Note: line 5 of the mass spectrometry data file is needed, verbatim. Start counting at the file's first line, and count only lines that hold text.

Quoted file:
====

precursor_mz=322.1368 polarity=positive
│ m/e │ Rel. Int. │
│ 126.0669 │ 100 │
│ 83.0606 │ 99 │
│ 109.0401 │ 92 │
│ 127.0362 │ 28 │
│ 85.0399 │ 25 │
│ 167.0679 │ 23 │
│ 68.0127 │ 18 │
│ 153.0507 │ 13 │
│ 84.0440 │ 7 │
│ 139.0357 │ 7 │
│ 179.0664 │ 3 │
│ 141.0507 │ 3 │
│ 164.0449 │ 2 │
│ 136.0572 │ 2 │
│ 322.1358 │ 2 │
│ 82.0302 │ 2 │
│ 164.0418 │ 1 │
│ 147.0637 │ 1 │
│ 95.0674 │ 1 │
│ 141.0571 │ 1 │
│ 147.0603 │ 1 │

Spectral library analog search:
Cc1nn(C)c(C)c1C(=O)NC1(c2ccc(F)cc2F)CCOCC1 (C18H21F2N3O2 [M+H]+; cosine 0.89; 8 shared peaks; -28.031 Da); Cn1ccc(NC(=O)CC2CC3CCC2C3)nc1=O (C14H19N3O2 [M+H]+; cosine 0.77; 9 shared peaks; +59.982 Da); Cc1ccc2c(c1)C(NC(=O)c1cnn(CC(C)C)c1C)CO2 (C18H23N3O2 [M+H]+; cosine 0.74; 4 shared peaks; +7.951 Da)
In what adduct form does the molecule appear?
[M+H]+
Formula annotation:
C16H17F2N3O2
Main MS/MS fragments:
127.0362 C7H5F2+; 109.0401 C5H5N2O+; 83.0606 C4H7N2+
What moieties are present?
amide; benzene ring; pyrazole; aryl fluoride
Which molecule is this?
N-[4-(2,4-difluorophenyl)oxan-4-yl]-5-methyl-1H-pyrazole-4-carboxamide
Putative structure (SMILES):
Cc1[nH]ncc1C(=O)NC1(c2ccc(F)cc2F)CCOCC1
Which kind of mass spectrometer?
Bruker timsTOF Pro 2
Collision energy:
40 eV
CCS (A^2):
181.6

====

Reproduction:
│ 109.0401 │ 92 │